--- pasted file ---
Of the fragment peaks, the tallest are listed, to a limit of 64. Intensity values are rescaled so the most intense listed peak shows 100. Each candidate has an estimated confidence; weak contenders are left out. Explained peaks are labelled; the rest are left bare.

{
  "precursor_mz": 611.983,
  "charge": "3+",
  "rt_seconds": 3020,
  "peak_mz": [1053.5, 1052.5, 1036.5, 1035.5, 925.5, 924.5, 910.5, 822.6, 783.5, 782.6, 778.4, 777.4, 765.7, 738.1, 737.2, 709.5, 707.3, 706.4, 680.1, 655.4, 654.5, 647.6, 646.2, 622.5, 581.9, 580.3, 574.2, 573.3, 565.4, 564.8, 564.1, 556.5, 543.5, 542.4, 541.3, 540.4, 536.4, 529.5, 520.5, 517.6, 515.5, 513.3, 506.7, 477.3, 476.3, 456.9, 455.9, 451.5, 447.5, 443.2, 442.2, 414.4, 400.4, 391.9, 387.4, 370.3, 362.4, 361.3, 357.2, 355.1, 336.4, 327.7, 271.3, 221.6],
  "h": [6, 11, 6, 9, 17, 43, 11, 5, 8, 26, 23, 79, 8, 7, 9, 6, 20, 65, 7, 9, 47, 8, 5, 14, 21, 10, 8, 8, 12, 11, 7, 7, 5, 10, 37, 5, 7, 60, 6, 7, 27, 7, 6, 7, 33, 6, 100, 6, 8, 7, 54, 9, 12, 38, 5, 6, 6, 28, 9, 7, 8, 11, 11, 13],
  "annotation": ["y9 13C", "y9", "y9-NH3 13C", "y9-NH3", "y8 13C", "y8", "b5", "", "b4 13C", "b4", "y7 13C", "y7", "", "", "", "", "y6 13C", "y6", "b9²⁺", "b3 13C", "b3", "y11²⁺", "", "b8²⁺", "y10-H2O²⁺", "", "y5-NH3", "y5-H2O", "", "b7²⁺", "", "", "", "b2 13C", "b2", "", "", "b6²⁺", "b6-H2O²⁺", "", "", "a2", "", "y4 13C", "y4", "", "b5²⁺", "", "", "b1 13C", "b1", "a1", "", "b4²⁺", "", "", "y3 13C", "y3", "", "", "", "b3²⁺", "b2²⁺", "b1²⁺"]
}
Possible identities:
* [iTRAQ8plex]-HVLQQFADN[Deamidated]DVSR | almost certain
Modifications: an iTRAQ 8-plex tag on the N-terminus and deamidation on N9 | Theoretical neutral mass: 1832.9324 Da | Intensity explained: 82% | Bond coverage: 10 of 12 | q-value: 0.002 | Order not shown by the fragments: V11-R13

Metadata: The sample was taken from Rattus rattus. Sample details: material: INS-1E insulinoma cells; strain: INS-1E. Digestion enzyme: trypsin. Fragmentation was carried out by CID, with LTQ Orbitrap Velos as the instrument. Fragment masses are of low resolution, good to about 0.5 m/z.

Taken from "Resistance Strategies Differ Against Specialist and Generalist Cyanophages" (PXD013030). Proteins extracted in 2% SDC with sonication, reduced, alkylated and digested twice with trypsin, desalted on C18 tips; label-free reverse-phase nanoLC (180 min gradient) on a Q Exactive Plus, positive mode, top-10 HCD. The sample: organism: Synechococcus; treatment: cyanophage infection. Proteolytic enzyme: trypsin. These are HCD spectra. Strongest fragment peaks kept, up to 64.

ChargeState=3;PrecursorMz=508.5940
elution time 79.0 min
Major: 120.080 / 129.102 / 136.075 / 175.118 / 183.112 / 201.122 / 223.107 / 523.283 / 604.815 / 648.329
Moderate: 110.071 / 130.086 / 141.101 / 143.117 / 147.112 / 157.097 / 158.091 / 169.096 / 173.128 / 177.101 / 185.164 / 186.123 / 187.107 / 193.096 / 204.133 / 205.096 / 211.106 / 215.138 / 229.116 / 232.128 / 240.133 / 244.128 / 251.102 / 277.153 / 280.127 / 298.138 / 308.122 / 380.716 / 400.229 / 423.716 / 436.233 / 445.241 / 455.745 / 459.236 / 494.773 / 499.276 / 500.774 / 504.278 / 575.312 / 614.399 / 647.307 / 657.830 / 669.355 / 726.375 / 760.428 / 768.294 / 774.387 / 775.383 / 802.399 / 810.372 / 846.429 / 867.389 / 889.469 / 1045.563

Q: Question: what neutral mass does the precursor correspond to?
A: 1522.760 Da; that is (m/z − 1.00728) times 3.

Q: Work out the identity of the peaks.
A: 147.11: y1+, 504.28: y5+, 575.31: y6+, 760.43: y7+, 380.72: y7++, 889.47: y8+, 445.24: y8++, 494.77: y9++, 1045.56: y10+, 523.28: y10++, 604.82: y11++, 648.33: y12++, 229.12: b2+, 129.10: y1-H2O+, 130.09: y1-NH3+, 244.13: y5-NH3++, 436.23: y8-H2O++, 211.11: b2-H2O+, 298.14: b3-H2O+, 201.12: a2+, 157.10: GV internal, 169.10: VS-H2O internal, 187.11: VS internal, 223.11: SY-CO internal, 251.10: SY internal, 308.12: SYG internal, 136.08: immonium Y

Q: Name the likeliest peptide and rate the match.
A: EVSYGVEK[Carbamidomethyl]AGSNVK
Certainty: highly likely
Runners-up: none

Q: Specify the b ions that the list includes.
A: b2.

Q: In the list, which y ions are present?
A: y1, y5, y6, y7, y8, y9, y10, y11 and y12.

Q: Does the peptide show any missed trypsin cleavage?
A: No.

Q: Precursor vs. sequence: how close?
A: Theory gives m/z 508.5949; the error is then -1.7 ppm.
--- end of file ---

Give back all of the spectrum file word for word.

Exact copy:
Of the fragment peaks, the tallest are listed, to a limit of 64. Intensity values are rescaled so the most intense listed peak shows 100. Each candidate has an estimated confidence; weak contenders are left out. Explained peaks are labelled; the rest are left bare.

{
  "precursor_mz": 611.983,
  "charge": "3+",
  "rt_seconds": 3020,
  "peak_mz": [1053.5, 1052.5, 1036.5, 1035.5, 925.5, 924.5, 910.5, 822.6, 783.5, 782.6, 778.4, 777.4, 765.7, 738.1, 737.2, 709.5, 707.3, 706.4, 680.1, 655.4, 654.5, 647.6, 646.2, 622.5, 581.9, 580.3, 574.2, 573.3, 565.4, 564.8, 564.1, 556.5, 543.5, 542.4, 541.3, 540.4, 536.4, 529.5, 520.5, 517.6, 515.5, 513.3, 506.7, 477.3, 476.3, 456.9, 455.9, 451.5, 447.5, 443.2, 442.2, 414.4, 400.4, 391.9, 387.4, 370.3, 362.4, 361.3, 357.2, 355.1, 336.4, 327.7, 271.3, 221.6],
  "h": [6, 11, 6, 9, 17, 43, 11, 5, 8, 26, 23, 79, 8, 7, 9, 6, 20, 65, 7, 9, 47, 8, 5, 14, 21, 10, 8, 8, 12, 11, 7, 7, 5, 10, 37, 5, 7, 60, 6, 7, 27, 7, 6, 7, 33, 6, 100, 6, 8, 7, 54, 9, 12, 38, 5, 6, 6, 28, 9, 7, 8, 11, 11, 13],
  "annotation": ["y9 13C", "y9", "y9-NH3 13C", "y9-NH3", "y8 13C", "y8", "b5", "", "b4 13C", "b4", "y7 13C", "y7", "", "", "", "", "y6 13C", "y6", "b9²⁺", "b3 13C", "b3", "y11²⁺", "", "b8²⁺", "y10-H2O²⁺", "", "y5-NH3", "y5-H2O", "", "b7²⁺", "", "", "", "b2 13C", "b2", "", "", "b6²⁺", "b6-H2O²⁺", "", "", "a2", "", "y4 13C", "y4", "", "b5²⁺", "", "", "b1 13C", "b1", "a1", "", "b4²⁺", "", "", "y3 13C", "y3", "", "", "", "b3²⁺", "b2²⁺", "b1²⁺"]
}
Possible identities:
* [iTRAQ8plex]-HVLQQFADN[Deamidated]DVSR | almost certain
Modifications: an iTRAQ 8-plex tag on the N-terminus and deamidation on N9 | Theoretical neutral mass: 1832.9324 Da | Intensity explained: 82% | Bond coverage: 10 of 12 | q-value: 0.002 | Order not shown by the fragments: V11-R13

Metadata: The sample was taken from Rattus rattus. Sample details: material: INS-1E insulinoma cells; strain: INS-1E. Digestion enzyme: trypsin. Fragmentation was carried out by CID, with LTQ Orbitrap Velos as the instrument. Fragment masses are of low resolution, good to about 0.5 m/z.

Taken from "Resistance Strategies Differ Against Specialist and Generalist Cyanophages" (PXD013030). Proteins extracted in 2% SDC with sonication, reduced, alkylated and digested twice with trypsin, desalted on C18 tips; label-free reverse-phase nanoLC (180 min gradient) on a Q Exactive Plus, positive mode, top-10 HCD. The sample: organism: Synechococcus; treatment: cyanophage infection. Proteolytic enzyme: trypsin. These are HCD spectra. Strongest fragment peaks kept, up to 64.

ChargeState=3;PrecursorMz=508.5940
elution time 79.0 min
Major: 120.080 / 129.102 / 136.075 / 175.118 / 183.112 / 201.122 / 223.107 / 523.283 / 604.815 / 648.329
Moderate: 110.071 / 130.086 / 141.101 / 143.117 / 147.112 / 157.097 / 158.091 / 169.096 / 173.128 / 177.101 / 185.164 / 186.123 / 187.107 / 193.096 / 204.133 / 205.096 / 211.106 / 215.138 / 229.116 / 232.128 / 240.133 / 244.128 / 251.102 / 277.153 / 280.127 / 298.138 / 308.122 / 380.716 / 400.229 / 423.716 / 436.233 / 445.241 / 455.745 / 459.236 / 494.773 / 499.276 / 500.774 / 504.278 / 575.312 / 614.399 / 647.307 / 657.830 / 669.355 / 726.375 / 760.428 / 768.294 / 774.387 / 775.383 / 802.399 / 810.372 / 846.429 / 867.389 / 889.469 / 1045.563

Q: Question: what neutral mass does the precursor correspond to?
A: 1522.760 Da; that is (m/z − 1.00728) times 3.

Q: Work out the identity of the peaks.
A: 147.11: y1+, 504.28: y5+, 575.31: y6+, 760.43: y7+, 380.72: y7++, 889.47: y8+, 445.24: y8++, 494.77: y9++, 1045.56: y10+, 523.28: y10++, 604.82: y11++, 648.33: y12++, 229.12: b2+, 129.10: y1-H2O+, 130.09: y1-NH3+, 244.13: y5-NH3++, 436.23: y8-H2O++, 211.11: b2-H2O+, 298.14: b3-H2O+, 201.12: a2+, 157.10: GV internal, 169.10: VS-H2O internal, 187.11: VS internal, 223.11: SY-CO internal, 251.10: SY internal, 308.12: SYG internal, 136.08: immonium Y

Q: Name the likeliest peptide and rate the match.
A: EVSYGVEK[Carbamidomethyl]AGSNVK
Certainty: highly likely
Runners-up: none

Q: Specify the b ions that the list includes.
A: b2.

Q: In the list, which y ions are present?
A: y1, y5, y6, y7, y8, y9, y10, y11 and y12.

Q: Does the peptide show any missed trypsin cleavage?
A: No.

Q: Precursor vs. sequence: how close?
A: Theory gives m/z 508.5949; the error is then -1.7 ppm.